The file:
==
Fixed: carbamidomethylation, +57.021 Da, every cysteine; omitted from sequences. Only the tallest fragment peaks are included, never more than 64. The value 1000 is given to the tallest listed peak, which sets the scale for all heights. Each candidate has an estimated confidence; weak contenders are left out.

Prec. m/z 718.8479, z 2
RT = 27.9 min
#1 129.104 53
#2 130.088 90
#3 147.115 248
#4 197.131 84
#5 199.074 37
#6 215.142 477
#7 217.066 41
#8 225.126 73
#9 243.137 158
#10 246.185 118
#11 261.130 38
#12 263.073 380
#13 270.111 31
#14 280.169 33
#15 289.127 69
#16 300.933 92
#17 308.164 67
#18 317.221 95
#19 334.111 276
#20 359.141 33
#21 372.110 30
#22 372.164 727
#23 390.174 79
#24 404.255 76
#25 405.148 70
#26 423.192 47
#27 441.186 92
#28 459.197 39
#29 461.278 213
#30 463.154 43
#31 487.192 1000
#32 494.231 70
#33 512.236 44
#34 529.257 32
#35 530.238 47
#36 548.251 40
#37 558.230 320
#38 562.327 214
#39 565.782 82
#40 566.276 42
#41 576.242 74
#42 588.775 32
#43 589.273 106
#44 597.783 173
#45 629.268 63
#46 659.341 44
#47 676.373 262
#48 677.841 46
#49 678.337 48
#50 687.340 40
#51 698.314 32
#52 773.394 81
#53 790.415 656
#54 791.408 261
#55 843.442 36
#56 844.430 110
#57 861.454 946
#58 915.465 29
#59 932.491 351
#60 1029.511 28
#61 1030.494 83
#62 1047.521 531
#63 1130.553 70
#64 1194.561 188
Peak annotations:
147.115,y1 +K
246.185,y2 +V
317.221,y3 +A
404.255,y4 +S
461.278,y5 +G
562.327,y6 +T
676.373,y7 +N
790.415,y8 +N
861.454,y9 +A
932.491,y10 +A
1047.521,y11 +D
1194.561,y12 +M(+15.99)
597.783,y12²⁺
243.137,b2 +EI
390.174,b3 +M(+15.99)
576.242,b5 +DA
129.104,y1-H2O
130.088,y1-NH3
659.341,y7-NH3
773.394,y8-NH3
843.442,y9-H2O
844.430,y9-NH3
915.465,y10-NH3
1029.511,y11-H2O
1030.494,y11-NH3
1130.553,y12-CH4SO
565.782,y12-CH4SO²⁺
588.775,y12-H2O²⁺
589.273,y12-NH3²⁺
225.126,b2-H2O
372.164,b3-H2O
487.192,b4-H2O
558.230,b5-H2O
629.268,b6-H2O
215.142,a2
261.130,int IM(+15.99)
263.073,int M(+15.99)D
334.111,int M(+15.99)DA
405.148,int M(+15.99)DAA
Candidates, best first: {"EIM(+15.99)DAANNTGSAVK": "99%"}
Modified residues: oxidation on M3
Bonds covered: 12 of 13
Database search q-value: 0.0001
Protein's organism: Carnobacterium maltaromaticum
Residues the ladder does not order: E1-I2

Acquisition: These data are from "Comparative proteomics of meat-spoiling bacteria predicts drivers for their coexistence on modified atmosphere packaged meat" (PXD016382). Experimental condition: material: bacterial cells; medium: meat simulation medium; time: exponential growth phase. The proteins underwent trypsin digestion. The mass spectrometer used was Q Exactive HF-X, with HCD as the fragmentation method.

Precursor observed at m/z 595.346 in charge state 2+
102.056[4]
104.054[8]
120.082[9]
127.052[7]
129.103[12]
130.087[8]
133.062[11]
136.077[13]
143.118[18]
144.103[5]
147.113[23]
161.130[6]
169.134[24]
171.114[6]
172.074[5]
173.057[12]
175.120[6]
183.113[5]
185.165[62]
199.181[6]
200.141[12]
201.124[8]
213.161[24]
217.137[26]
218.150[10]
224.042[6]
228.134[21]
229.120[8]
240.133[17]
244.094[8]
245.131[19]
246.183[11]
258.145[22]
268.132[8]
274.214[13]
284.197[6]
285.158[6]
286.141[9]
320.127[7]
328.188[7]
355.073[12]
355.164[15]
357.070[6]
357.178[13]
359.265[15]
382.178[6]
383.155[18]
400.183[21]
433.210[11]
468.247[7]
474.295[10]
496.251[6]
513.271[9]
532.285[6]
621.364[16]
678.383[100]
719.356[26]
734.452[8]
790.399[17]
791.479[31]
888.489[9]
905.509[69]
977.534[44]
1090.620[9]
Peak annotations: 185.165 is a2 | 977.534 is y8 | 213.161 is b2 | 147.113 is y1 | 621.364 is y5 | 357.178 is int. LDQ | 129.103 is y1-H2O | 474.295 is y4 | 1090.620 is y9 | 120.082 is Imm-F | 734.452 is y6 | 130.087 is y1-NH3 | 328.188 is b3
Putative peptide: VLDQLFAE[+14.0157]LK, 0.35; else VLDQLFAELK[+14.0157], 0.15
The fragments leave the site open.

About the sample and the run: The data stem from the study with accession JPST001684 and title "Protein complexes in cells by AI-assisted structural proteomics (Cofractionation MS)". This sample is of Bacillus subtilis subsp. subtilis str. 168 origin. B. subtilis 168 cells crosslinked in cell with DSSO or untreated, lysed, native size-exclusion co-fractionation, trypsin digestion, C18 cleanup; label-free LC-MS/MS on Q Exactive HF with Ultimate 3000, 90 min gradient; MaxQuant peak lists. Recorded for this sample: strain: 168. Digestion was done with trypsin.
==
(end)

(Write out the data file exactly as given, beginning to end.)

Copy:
Fixed: carbamidomethylation, +57.021 Da, every cysteine; omitted from sequences. Only the tallest fragment peaks are included, never more than 64. The value 1000 is given to the tallest listed peak, which sets the scale for all heights. Each candidate has an estimated confidence; weak contenders are left out.

Prec. m/z 718.8479, z 2
RT = 27.9 min
#1 129.104 53
#2 130.088 90
#3 147.115 248
#4 197.131 84
#5 199.074 37
#6 215.142 477
#7 217.066 41
#8 225.126 73
#9 243.137 158
#10 246.185 118
#11 261.130 38
#12 263.073 380
#13 270.111 31
#14 280.169 33
#15 289.127 69
#16 300.933 92
#17 308.164 67
#18 317.221 95
#19 334.111 276
#20 359.141 33
#21 372.110 30
#22 372.164 727
#23 390.174 79
#24 404.255 76
#25 405.148 70
#26 423.192 47
#27 441.186 92
#28 459.197 39
#29 461.278 213
#30 463.154 43
#31 487.192 1000
#32 494.231 70
#33 512.236 44
#34 529.257 32
#35 530.238 47
#36 548.251 40
#37 558.230 320
#38 562.327 214
#39 565.782 82
#40 566.276 42
#41 576.242 74
#42 588.775 32
#43 589.273 106
#44 597.783 173
#45 629.268 63
#46 659.341 44
#47 676.373 262
#48 677.841 46
#49 678.337 48
#50 687.340 40
#51 698.314 32
#52 773.394 81
#53 790.415 656
#54 791.408 261
#55 843.442 36
#56 844.430 110
#57 861.454 946
#58 915.465 29
#59 932.491 351
#60 1029.511 28
#61 1030.494 83
#62 1047.521 531
#63 1130.553 70
#64 1194.561 188
Peak annotations:
147.115,y1 +K
246.185,y2 +V
317.221,y3 +A
404.255,y4 +S
461.278,y5 +G
562.327,y6 +T
676.373,y7 +N
790.415,y8 +N
861.454,y9 +A
932.491,y10 +A
1047.521,y11 +D
1194.561,y12 +M(+15.99)
597.783,y12²⁺
243.137,b2 +EI
390.174,b3 +M(+15.99)
576.242,b5 +DA
129.104,y1-H2O
130.088,y1-NH3
659.341,y7-NH3
773.394,y8-NH3
843.442,y9-H2O
844.430,y9-NH3
915.465,y10-NH3
1029.511,y11-H2O
1030.494,y11-NH3
1130.553,y12-CH4SO
565.782,y12-CH4SO²⁺
588.775,y12-H2O²⁺
589.273,y12-NH3²⁺
225.126,b2-H2O
372.164,b3-H2O
487.192,b4-H2O
558.230,b5-H2O
629.268,b6-H2O
215.142,a2
261.130,int IM(+15.99)
263.073,int M(+15.99)D
334.111,int M(+15.99)DA
405.148,int M(+15.99)DAA
Candidates, best first: {"EIM(+15.99)DAANNTGSAVK": "99%"}
Modified residues: oxidation on M3
Bonds covered: 12 of 13
Database search q-value: 0.0001
Protein's organism: Carnobacterium maltaromaticum
Residues the ladder does not order: E1-I2

Acquisition: These data are from "Comparative proteomics of meat-spoiling bacteria predicts drivers for their coexistence on modified atmosphere packaged meat" (PXD016382). Experimental condition: material: bacterial cells; medium: meat simulation medium; time: exponential growth phase. The proteins underwent trypsin digestion. The mass spectrometer used was Q Exactive HF-X, with HCD as the fragmentation method.

Precursor observed at m/z 595.346 in charge state 2+
102.056[4]
104.054[8]
120.082[9]
127.052[7]
129.103[12]
130.087[8]
133.062[11]
136.077[13]
143.118[18]
144.103[5]
147.113[23]
161.130[6]
169.134[24]
171.114[6]
172.074[5]
173.057[12]
175.120[6]
183.113[5]
185.165[62]
199.181[6]
200.141[12]
201.124[8]
213.161[24]
217.137[26]
218.150[10]
224.042[6]
228.134[21]
229.120[8]
240.133[17]
244.094[8]
245.131[19]
246.183[11]
258.145[22]
268.132[8]
274.214[13]
284.197[6]
285.158[6]
286.141[9]
320.127[7]
328.188[7]
355.073[12]
355.164[15]
357.070[6]
357.178[13]
359.265[15]
382.178[6]
383.155[18]
400.183[21]
433.210[11]
468.247[7]
474.295[10]
496.251[6]
513.271[9]
532.285[6]
621.364[16]
678.383[100]
719.356[26]
734.452[8]
790.399[17]
791.479[31]
888.489[9]
905.509[69]
977.534[44]
1090.620[9]
Peak annotations: 185.165 is a2 | 977.534 is y8 | 213.161 is b2 | 147.113 is y1 | 621.364 is y5 | 357.178 is int. LDQ | 129.103 is y1-H2O | 474.295 is y4 | 1090.620 is y9 | 120.082 is Imm-F | 734.452 is y6 | 130.087 is y1-NH3 | 328.188 is b3
Putative peptide: VLDQLFAE[+14.0157]LK, 0.35; else VLDQLFAELK[+14.0157], 0.15
The fragments leave the site open.

About the sample and the run: The data stem from the study with accession JPST001684 and title "Protein complexes in cells by AI-assisted structural proteomics (Cofractionation MS)". This sample is of Bacillus subtilis subsp. subtilis str. 168 origin. B. subtilis 168 cells crosslinked in cell with DSSO or untreated, lysed, native size-exclusion co-fractionation, trypsin digestion, C18 cleanup; label-free LC-MS/MS on Q Exactive HF with Ultimate 3000, 90 min gradient; MaxQuant peak lists. Recorded for this sample: strain: 168. Digestion was done with trypsin.